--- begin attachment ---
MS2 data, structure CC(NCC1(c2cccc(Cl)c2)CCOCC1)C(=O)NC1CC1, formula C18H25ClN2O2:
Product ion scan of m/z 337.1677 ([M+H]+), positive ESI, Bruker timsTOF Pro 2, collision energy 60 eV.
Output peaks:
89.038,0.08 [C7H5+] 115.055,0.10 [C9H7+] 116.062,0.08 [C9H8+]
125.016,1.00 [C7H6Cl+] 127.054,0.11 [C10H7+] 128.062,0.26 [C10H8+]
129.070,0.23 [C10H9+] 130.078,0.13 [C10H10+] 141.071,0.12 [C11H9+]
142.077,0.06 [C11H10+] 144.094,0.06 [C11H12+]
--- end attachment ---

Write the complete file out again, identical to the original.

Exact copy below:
MS2 data, structure CC(NCC1(c2cccc(Cl)c2)CCOCC1)C(=O)NC1CC1, formula C18H25ClN2O2:
Product ion scan of m/z 337.1677 ([M+H]+), positive ESI, Bruker timsTOF Pro 2, collision energy 60 eV.
Output peaks:
89.038,0.08 [C7H5+] 115.055,0.10 [C9H7+] 116.062,0.08 [C9H8+]
125.016,1.00 [C7H6Cl+] 127.054,0.11 [C10H7+] 128.062,0.26 [C10H8+]
129.070,0.23 [C10H9+] 130.078,0.13 [C10H10+] 141.071,0.12 [C11H9+]
142.077,0.06 [C11H10+] 144.094,0.06 [C11H12+]